Back to the Mule #1

Three years ago I used Mule as Enterprise Service Bus in a Java project; its goal was to  enable interoperability among different IT worlds. A month ago I had to do in a new project a thing very close to that I did 3 years before. Panic for me! I have just 2k of RAM in my mind 🙂 I forgot how Mule works, but I forgot how easy is to use it. I had to search as many samples as I can because I’m the architect and I had to show to a customer that his WEB Portal (built on Servlet + JSP and Hibernate) can send and receive data to/from  his AS400 ERP. The acknowledge was to publish Web Service through a BUS and avoid to use JDBC query directly within the portal. So the goal was to publish Web Services through Mule and add to Mule several components able to read and write  to a DB2 server with standard JDBC statements. Tools I used for this Technical POC (proof of concepts) are Eclipse (Helios), Mule 2.0.2 and a Postgres 8.3 DB on a Ubuntu 10.10 distro; I know I talked before about DB2, but I did miss a detail: I can’t use customer’s enviroment due to security policies.

Installing Mule

After I downloaded the 2.0.2 Mule version I unzipped its content and I added

export MULE_HOME=/home/roby/software/mule-2.0.2

at the end of my .bashrc file.

Server side programming

After that I need to implement a Web service in order to publish a service callable from the Portal.

public class ADUserDTO implements Serializable{
	private static final long serialVersionUID = 1L;
	protected String userId=null;
	protected String clientId=null;
	protected String orgId=null;
	protected Date birthDay=null;
	protected String firstname=null;
	protected String lastname=null;

	public String getUserId() {
		return userId;
	public void setUserId(String userId) {
		this.userId = userId;
 //... other getters and setters

This DTO will be managed by a simple interface:

. . .
import javax.jws.WebMethod;
import javax.jws.WebParam;
import javax.jws.WebResult;
import javax.jws.WebService;
public interface ADUserService {
	public @WebResult List<ADUserDTO> listAll(@WebParam String clientId);
	public @WebResult ADUserDTO read(@WebParam String userId);
	public @WebResult String  create(@WebParam ADUserDTO user);

This interface has to be “annotated” with standard Java JWS annotation. I think that there is nothing to be explained in this code. But it needs a concrete implementation class; so let’s see how it can be.

public class ADUserServiceImpl implements ADUserService {
	protected ADUserDAO dao=null;
	public List<ADUserDTO> listAll(String clientId) {
		List<ADUserDTO> res=null;
		return res;
	public ADUserDTO read(String userId) {
		ADUserDTO dto=null;
		return dto;
	public String create(ADUserDTO user) {
		String id=null;
		return id;
	public ADUserDAO getDao() {
		return dao;
	public void setDao(ADUserDAO dao) {
		this.dao = dao;

Leaving details about the DAO class we can assume that the Web Service is almost ready to be published. Thus, next step is to pack all those classes in a Jar. With Eclipse I use to right-click on my project and select Export -> Export … and to choose the Jar file under Java.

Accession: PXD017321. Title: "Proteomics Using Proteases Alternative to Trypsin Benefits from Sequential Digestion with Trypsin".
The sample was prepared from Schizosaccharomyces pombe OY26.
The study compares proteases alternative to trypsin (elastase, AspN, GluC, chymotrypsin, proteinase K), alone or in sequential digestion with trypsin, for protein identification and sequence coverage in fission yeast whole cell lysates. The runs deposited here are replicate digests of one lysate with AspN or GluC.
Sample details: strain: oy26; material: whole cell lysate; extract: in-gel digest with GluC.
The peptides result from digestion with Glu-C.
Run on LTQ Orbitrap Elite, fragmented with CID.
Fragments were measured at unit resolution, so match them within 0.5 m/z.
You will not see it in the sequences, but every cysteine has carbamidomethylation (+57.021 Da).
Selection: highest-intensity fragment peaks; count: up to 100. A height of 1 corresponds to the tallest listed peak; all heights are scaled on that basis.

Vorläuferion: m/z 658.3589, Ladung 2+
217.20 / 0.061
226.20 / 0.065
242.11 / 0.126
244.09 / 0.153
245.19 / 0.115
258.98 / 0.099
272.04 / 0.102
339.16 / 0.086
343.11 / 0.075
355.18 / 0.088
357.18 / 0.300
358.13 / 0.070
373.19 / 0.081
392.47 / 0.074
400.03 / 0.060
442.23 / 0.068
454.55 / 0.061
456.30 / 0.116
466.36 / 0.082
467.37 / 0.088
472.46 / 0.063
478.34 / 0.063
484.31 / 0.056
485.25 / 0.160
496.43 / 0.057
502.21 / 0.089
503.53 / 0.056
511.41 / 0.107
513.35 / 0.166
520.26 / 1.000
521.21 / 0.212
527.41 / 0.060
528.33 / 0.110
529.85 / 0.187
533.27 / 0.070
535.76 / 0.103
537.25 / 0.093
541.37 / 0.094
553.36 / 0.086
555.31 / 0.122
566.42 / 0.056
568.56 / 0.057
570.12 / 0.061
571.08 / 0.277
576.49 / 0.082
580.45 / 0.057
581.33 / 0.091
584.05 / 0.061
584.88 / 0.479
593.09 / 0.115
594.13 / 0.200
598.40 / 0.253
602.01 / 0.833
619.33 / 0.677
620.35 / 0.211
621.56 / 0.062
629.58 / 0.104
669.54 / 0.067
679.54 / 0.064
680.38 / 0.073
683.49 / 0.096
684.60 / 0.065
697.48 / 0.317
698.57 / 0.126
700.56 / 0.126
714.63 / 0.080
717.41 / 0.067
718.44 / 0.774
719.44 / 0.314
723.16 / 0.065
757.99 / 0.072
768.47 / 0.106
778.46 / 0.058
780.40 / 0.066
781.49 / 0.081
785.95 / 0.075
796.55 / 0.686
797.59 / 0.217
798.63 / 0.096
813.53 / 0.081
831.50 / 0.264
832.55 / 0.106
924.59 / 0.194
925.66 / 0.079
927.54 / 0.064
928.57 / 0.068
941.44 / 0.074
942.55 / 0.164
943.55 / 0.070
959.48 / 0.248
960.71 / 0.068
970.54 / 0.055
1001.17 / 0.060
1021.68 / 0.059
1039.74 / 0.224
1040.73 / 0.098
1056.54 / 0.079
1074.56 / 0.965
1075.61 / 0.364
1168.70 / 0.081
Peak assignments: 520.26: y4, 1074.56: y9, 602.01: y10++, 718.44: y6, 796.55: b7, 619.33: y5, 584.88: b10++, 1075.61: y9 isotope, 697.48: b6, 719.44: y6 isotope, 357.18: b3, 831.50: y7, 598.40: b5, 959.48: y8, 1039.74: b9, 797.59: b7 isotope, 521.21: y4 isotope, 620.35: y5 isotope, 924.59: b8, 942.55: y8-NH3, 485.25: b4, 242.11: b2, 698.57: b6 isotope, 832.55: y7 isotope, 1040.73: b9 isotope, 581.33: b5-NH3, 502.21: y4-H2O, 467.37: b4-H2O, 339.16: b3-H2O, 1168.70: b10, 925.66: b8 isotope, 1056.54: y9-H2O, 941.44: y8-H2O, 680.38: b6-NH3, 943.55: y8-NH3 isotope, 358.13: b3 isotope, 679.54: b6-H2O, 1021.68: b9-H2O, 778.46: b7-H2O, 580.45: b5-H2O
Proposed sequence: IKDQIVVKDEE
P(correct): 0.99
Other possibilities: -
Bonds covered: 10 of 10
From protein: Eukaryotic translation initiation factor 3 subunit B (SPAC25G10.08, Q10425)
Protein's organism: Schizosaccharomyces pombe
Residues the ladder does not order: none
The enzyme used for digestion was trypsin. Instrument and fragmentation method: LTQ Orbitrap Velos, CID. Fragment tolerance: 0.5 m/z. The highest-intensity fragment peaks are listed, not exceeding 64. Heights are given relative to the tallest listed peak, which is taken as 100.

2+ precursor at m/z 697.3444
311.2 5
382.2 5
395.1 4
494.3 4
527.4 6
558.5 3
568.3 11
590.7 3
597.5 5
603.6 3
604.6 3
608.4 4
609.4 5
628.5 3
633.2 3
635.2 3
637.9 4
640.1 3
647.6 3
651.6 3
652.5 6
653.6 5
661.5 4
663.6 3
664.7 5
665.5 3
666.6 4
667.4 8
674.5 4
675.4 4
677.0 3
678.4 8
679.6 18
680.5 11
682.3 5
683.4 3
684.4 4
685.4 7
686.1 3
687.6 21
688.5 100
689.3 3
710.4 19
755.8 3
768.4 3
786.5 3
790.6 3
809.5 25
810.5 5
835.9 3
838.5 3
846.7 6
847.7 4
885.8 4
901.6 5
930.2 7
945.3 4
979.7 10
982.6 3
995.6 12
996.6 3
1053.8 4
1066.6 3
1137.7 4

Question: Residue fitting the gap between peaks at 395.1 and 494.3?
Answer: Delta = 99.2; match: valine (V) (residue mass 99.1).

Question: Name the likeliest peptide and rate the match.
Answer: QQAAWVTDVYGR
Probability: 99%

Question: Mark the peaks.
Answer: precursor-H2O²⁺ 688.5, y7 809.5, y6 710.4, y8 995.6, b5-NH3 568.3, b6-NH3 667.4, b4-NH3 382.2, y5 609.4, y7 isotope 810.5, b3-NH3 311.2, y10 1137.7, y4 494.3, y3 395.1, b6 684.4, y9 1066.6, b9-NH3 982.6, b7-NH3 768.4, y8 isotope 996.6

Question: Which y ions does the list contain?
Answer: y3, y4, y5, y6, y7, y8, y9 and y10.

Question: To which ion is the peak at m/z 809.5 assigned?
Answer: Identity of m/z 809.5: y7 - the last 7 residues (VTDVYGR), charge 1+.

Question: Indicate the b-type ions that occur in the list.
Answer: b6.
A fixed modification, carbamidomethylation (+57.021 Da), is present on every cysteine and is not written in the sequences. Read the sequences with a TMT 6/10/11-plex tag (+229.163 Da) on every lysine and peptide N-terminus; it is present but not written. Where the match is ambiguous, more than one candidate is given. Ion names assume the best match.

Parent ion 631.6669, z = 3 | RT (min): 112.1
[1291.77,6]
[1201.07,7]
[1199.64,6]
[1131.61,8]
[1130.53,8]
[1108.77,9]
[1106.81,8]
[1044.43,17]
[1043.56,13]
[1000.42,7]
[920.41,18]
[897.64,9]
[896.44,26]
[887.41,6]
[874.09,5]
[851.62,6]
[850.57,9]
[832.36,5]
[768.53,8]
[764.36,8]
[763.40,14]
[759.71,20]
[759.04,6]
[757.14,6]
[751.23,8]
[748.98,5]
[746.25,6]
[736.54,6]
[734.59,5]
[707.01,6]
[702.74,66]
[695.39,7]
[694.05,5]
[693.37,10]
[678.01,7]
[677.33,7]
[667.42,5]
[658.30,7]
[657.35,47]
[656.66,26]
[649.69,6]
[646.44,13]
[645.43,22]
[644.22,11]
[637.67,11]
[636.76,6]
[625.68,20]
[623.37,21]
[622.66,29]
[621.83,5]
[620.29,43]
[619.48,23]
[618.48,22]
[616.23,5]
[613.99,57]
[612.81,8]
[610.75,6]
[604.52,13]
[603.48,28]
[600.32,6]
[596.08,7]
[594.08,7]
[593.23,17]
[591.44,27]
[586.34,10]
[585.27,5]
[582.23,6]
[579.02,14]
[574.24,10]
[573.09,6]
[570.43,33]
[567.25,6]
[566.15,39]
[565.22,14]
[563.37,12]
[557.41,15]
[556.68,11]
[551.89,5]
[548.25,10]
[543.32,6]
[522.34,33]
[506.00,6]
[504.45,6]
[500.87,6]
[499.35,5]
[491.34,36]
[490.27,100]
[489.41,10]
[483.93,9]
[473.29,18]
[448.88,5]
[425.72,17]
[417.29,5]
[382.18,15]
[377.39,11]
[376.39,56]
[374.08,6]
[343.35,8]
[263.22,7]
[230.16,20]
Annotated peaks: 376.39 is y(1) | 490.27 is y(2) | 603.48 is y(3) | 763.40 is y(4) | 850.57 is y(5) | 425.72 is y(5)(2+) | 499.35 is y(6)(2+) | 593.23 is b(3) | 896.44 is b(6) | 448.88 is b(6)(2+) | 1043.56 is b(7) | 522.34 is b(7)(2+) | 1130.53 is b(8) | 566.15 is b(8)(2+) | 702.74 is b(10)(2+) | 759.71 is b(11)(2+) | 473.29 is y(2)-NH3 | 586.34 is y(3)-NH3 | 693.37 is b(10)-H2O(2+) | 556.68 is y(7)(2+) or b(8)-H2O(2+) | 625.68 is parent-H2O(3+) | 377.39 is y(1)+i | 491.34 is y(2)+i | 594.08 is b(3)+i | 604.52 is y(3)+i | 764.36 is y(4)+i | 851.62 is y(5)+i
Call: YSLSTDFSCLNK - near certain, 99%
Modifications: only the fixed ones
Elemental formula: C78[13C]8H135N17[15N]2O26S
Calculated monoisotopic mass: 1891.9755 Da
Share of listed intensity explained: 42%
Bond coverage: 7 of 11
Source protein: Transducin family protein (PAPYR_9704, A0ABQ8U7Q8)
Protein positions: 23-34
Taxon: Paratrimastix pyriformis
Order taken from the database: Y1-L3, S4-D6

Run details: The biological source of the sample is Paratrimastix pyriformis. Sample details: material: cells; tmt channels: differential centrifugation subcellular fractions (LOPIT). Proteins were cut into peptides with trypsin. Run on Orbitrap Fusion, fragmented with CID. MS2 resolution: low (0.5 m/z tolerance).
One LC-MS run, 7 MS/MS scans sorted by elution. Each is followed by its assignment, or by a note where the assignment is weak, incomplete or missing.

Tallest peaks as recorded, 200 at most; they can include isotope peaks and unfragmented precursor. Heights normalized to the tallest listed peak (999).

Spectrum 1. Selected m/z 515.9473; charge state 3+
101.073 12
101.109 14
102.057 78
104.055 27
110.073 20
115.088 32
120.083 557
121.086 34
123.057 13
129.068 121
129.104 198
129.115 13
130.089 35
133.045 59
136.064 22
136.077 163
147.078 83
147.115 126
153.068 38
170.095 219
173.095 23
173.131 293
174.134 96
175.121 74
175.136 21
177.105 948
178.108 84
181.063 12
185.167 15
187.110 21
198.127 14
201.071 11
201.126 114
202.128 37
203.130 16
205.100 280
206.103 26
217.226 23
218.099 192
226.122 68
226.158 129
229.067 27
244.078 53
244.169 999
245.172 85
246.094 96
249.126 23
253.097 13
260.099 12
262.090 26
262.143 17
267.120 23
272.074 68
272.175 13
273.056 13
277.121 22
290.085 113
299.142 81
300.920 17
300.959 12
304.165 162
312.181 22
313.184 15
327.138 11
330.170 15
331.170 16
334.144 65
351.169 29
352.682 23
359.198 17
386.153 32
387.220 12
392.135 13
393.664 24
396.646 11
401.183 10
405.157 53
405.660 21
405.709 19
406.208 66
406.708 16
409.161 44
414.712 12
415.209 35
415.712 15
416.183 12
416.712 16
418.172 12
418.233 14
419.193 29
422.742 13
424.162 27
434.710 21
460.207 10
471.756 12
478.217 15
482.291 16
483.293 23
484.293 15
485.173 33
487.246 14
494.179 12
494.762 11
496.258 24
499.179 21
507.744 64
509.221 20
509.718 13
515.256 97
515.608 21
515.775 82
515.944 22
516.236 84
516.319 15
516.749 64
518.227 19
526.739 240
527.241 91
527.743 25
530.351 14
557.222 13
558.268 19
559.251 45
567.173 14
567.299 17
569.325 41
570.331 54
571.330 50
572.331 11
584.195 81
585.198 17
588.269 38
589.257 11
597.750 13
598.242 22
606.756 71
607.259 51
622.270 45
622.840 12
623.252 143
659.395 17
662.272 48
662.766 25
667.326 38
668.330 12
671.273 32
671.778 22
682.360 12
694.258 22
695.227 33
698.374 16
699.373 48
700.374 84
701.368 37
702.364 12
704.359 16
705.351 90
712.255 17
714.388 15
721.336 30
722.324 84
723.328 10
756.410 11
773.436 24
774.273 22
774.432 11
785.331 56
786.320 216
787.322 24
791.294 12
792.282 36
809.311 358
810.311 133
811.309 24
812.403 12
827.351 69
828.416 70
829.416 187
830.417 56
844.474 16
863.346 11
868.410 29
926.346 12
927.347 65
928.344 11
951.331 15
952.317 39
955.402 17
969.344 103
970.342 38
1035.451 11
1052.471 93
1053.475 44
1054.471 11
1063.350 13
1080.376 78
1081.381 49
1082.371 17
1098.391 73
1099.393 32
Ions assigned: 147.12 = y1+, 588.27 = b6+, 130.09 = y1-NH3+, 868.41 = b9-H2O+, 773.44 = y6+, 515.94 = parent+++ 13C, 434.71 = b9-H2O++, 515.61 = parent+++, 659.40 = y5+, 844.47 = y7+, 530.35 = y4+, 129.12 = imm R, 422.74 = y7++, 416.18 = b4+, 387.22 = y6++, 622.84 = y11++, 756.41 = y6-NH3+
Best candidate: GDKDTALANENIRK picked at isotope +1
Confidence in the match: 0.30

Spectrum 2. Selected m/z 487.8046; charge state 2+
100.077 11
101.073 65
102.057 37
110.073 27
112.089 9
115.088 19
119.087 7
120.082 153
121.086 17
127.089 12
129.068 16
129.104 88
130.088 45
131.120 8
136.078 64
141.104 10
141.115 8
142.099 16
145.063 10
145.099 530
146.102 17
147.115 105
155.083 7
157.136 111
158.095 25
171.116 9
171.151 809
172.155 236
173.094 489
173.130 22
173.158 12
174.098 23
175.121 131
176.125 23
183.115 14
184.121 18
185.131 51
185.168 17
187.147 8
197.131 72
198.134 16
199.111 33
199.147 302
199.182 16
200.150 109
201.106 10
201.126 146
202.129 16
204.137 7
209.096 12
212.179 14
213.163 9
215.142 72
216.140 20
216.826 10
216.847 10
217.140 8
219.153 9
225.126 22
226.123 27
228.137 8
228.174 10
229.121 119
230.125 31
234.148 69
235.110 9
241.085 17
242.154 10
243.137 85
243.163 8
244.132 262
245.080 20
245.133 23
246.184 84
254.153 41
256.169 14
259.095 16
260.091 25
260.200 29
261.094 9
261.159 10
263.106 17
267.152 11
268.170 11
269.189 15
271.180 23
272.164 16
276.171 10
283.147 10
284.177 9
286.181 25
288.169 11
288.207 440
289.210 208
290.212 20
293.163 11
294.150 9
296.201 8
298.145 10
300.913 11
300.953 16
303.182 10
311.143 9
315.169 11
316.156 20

Imagine that it works fine, then we have a MyWSMuleProject.jar file in our home directory.

Publishing the Web Service

In order to publish the web service we miss three steps:
1) edit an xml config file under MULE_HOME/conf folder
2) move the MyWSMuleProject.jar file under the MULE_HOME/lib/usr folder
3) run the Mule Server.

Assuming that 2) doesn’t need particular explanations, let’s put our attention on the first step;
we have to define a Mule configuration file. This one below is what I wrote in the wsconfig.xml.

<?xml version="1.0" encoding="UTF-8"?>
<mule xmlns=""

    <spring:bean id="userService" scope="prototype" class="">
        <spring:property name="dao">
          <spring:ref local="userDAO"/>
    <spring:bean id="userDAO" class="it.newopenlab.pocspringcompletews.dao.ADUserDAO">
    	<spring:property name="username" value="tad"/>
	<spring:property name="password" value="tad"/>
	<spring:property name="dbUrl" value="jdbc:postgresql://localhost:5432/ob"/>
	<spring:property name="driverClass" value="org.postgresql.Driver"/>

    <!-- define an cxf endpoint -->
    <cxf:endpoint name="cxf" address="http://localhost:9080/mule/pocspringcompletews"
                  frontend="jaxws" synchronous="true"/>
    <model name="cfx-simple">
        <service name="world">
               <cxf:inbound-endpoint ref="cxf"/>
		<spring-object bean="userService" />


There are three distinct sections, the first one is that about the xml schemas we are going to use.
The second section defines Spring DI about the classes we implemented.
The last one is where we publish a CXF web service that exposes the methods annotated in the “userService”
Spring bean.
Ok, we are ready to publish it, at this point it is enough to run:

$MULE_HOME>./mule -config ../conf/wsconfig.xml

In order to check if all is working fine use http://localhost:9080/mule/pocspringcompletews?wsdl
url in a browser. If you get the wsdl of our web service it is OK!


About amicidiroberto

Curioso, onesto, polemico ed innamorato della programmazione, del mondo IT, ma soprattutto di mia moglie e delle mie figlie
This entry was posted in Java. Bookmark the permalink.

2 Responses to Back to the Mule #1

  1. rocky says:

    Easy and simple, what about client side of the project?

  2. mattew says:

    Yes, good article but I miss the client WS stubs. How did you do?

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